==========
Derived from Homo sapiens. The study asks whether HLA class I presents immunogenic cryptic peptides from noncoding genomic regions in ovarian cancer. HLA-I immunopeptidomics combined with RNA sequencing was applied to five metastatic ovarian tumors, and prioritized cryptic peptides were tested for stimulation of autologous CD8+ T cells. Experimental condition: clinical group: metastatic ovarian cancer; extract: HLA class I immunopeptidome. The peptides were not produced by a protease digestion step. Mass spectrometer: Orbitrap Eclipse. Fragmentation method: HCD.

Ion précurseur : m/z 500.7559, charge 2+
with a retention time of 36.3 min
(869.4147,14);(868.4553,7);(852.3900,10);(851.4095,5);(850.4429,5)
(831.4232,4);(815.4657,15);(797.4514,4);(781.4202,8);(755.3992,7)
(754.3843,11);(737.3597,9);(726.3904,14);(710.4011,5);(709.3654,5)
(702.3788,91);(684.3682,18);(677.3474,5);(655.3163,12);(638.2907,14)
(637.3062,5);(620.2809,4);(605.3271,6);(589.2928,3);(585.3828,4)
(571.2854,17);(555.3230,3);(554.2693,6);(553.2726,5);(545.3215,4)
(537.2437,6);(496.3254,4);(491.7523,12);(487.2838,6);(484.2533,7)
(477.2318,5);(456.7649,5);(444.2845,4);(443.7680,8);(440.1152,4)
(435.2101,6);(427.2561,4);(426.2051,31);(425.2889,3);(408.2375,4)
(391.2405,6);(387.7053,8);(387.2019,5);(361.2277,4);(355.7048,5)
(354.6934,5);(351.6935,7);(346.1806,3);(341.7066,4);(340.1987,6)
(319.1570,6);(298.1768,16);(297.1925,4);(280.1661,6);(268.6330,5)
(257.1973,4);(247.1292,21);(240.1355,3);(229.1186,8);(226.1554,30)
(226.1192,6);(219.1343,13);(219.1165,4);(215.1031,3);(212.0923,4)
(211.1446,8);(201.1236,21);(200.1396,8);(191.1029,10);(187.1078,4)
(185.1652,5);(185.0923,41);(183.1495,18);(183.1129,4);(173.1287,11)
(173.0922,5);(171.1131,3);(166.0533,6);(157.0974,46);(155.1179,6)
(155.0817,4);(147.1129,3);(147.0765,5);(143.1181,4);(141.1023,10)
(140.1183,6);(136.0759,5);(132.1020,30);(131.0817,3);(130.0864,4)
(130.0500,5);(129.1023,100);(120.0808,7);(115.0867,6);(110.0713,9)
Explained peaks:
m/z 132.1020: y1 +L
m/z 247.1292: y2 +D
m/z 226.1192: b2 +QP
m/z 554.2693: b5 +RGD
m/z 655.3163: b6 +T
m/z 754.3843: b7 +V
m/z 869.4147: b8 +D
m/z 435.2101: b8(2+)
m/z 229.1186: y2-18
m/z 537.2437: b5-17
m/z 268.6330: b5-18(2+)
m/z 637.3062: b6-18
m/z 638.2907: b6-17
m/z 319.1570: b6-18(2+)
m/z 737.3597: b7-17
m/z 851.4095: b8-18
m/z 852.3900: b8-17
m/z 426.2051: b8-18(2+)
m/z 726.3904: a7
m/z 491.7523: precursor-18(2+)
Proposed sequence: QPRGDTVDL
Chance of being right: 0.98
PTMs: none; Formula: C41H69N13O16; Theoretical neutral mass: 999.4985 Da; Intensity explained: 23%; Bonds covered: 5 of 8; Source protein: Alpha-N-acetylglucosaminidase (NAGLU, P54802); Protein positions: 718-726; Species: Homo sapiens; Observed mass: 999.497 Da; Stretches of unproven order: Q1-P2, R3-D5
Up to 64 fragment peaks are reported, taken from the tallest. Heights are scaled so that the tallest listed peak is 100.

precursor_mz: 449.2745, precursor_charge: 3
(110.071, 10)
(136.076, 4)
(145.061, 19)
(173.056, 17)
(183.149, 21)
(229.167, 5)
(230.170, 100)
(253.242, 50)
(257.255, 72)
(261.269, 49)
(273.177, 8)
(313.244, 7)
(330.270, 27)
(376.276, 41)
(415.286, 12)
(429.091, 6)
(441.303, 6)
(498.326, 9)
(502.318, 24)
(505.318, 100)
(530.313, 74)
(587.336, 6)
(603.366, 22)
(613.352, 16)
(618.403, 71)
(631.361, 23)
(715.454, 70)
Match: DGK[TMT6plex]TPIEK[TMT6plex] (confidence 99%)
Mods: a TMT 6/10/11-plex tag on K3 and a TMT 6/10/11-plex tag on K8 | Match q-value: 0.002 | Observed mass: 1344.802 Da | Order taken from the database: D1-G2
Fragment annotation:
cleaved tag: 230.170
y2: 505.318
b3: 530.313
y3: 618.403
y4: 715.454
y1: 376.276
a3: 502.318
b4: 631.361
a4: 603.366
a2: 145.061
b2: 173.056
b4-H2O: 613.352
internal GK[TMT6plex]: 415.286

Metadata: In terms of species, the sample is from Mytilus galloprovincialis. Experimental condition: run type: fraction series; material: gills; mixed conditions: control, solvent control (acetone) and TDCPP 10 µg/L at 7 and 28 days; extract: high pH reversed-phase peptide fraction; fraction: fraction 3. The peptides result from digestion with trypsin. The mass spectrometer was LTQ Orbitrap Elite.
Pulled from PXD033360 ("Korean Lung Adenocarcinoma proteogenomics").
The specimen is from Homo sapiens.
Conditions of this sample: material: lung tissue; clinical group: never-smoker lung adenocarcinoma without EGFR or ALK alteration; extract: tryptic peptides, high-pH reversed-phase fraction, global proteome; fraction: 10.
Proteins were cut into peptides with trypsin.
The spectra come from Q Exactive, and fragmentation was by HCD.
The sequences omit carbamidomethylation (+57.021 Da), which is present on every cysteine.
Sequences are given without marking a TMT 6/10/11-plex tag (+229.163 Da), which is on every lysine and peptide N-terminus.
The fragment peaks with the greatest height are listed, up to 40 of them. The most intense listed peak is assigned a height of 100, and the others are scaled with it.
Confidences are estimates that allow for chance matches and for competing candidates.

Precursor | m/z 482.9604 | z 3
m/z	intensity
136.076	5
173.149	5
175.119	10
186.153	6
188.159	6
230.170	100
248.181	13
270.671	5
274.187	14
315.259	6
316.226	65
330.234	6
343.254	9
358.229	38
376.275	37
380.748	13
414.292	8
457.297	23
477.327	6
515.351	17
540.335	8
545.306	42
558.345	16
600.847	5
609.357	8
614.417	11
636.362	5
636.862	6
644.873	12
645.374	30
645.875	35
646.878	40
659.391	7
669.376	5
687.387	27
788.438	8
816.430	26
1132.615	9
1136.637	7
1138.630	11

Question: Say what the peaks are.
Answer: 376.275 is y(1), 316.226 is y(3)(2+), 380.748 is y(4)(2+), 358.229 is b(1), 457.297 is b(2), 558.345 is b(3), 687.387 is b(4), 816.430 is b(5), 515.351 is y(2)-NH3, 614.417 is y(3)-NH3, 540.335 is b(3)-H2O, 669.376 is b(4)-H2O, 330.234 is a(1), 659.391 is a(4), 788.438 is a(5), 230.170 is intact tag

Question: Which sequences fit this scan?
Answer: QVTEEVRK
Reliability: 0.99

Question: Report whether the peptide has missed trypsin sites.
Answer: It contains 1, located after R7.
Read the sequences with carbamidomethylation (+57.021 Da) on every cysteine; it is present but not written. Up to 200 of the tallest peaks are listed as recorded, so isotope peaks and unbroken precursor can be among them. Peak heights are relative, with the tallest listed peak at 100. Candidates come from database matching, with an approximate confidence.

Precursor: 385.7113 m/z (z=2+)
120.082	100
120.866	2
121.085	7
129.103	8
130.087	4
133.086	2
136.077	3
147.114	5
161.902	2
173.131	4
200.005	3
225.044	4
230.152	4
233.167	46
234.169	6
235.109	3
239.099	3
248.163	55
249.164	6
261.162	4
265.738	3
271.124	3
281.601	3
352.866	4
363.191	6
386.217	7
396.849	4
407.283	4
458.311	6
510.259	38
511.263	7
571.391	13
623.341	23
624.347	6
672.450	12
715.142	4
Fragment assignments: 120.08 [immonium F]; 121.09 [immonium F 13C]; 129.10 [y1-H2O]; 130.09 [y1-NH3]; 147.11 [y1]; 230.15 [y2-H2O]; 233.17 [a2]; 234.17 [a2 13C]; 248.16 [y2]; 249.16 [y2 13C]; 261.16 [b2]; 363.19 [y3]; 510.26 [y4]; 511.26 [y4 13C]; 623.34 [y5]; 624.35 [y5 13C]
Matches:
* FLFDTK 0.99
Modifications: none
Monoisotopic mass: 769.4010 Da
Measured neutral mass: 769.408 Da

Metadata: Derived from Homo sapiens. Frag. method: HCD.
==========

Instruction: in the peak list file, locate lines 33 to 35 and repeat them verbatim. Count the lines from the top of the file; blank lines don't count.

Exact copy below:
m/z 229.1186: y2-18
m/z 537.2437: b5-17
m/z 268.6330: b5-18(2+)